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Is this a true unicorn? If so, why?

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  • OneTwoMany
    replied
    Originally posted by Trekkie View Post
    Let me ask all those who may know this. Given a decent genetic chance (ie purpose bred, no huge history of unsoundness or completely crazy in bloodline) a foal raised with good management, a proper slow foundation and nutrition without “over feeding” to make fat for show ring (for example), lots of good turnout and ridden by adept, confident rider in many varied environments without overdoing or putting undue stress on growing body until horse begins showing signs of maturation and end of growth (usually aged 4-6), a person can make up a confident, talented athlete who is capable and willing and trusts its rider, and has no soundness issues. I think this could perhaps be replicated with every quality NA bred foal? Am I missing something? Simple recipe? Why is the 6-7 year old well-started, talented young horse who is sane, sound and willing to do its job such a unicorn in the NA bred market? It seems it is?
    I think you have received a lot of good responses.

    Like can't re- says, I believe these horses do exist. But a 6 or 7 year old that is a "good citizen" and is capable of becoming an ammy-friendly 3'6" hunter that can "win" will command a six figure price tag. Easily. The trainers, owners and breeders that have these horses know what they own and will price them accordingly.

    A 6 or 7 year old that has mileage at 2'6" or 3' but lacks the athletic ability to move up is in a completely different zip code.

    Leave a comment:


  • Trekkie
    replied
    I do not think these unicorns are or should be available cheaply. I see them often for close to or above 6 figures no matter where they are bred once they reach the US market. I just wonder why they are so few and far between. I paid quite a bit for a yearling and two year old NA well bred baby and am bringing them along myself with assistance as needed precisely because I cannot afford this 6-7 year old unicorn. I am well aware of the process, I just wonder why it seems so many more are available in Europe at appearently less cost than here. I have my own theories that are based on many factors but was wondering what the hive thought.

    Leave a comment:


  • can't re-
    replied
    I don't think what you are talking about is a unicorn, they are out there. Especially if you are talking about lower level horses that jump under 3'. The funny thing is that buyers quite often overestimate their level of riding and what they need the horse to do. There are also a lot of overlooked TB's with excellent temperaments doing that job.
    At 6-7 years old, many breeders have sold the horse or are hanging onto them to get more experience. I have produced many that would check all of your boxes, and are winning in the pro, junior/amateur division at A shows. (I am not longer breeding and am very much enjoying watching my kids do well.)
    I do think you have greatly oversimplified the process in your first post, things do not always go as planned with horses. It is a long process starting with breeding the mare, waiting almost a year and hoping for a safe delivery. And then teaching that baby everything it needs to know to be a good citizen. It is also not always easy to find the riders, afford the high cost of showing in the US, etc. I had 2-3 riders to bring mine along; one to start them, one for when they were just getting out and about and then often a top pro for the A shows. But I bred for the 3' and really the 3'6" and up divisions.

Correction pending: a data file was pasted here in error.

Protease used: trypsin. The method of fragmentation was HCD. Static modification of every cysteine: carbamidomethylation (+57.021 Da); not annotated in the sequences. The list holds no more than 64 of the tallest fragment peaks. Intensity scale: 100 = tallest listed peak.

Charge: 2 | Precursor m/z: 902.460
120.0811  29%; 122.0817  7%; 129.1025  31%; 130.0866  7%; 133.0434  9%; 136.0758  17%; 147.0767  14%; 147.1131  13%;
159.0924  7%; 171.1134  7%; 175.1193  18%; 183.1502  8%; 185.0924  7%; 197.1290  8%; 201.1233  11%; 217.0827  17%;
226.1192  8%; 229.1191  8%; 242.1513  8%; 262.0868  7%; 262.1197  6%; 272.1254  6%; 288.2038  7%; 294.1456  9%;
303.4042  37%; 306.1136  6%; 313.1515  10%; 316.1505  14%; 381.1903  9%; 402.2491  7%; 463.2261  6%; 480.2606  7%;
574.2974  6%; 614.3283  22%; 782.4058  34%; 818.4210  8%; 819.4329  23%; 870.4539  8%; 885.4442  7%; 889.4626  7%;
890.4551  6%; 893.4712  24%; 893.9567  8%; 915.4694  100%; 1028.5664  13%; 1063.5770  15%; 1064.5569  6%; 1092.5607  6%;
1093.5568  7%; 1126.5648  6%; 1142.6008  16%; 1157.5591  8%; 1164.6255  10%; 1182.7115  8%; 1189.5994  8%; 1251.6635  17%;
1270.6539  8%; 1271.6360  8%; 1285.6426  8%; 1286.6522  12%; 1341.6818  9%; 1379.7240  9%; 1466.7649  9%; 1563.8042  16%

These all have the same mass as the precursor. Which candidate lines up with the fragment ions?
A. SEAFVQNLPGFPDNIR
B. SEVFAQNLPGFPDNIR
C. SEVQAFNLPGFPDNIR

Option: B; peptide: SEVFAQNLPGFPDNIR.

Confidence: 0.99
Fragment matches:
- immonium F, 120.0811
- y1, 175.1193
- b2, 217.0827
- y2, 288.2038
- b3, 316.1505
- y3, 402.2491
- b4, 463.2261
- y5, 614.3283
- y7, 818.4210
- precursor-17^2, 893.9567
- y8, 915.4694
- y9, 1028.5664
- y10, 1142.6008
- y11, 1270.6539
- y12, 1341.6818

I am curious, what would you expect to pay for the unicorn you describe? Once mine hit the rated divisions at 6-7 they were sold for six figures.
    I look at all of the good citizens at horse shows, all of the made horses and always think, WOW, someone put a lot of time into all of these horses. Every one of them. It is SO much work sprinkled with heartbreak.

    Leave a comment:


  • MissCoco
    replied
    I am not in the industry to any degree, but it sounds like one aspect of the differences in horse sales in Europe vs NA are that breeders in NA are more dedicated breeders, and sell younger horses before there is time to do much (if any) training under saddle; while in Europe there is a better infrastructure for breeders to also put the initial (and/or) later training on the horse?
    Is that impression accurate?
    TIA

    Leave a comment:


  • Scribbler
    replied
    Originally posted by Trekkie View Post
    Thank you all for the thoughtful responses. I am just going to clarify that the horse does not need to be a Grand Prix horse or an international derby horse. It seems there is plenty of demand for nice 3 foot or even 2’6 horses that are sound and happy. It seems from responses the problems are multiple. Too much cost to produce in NA compared to Europe, too many incapable amateur riders compared to Europe, and not enough quality breeders. I personally am not seeking to buy what I describe, but I do have a couple NA bred youngsters which I paid a fair price for that I have been happy with so far, thus my inquiry. I don’t know much about possible programs to subsidize quality breeding/young horse programs here, but I wonder if that would be an option. It seems most looking for horses that I described are importing or buying ones that were previously imported.
    Around here there is a big jump in price and scarcity between the horses competing under 3 feet and over 3 feet, different brackets altogether.. I am in western Canada and while people buy in the USA, importing a horse from Europe is extremely rare here, and I dont think anyone is importing 2 foot 6 jumpers.

    Anyhow, I think the answer to the dilemma you pose is to buy a young horse and then pay the trainer of your choice to start him.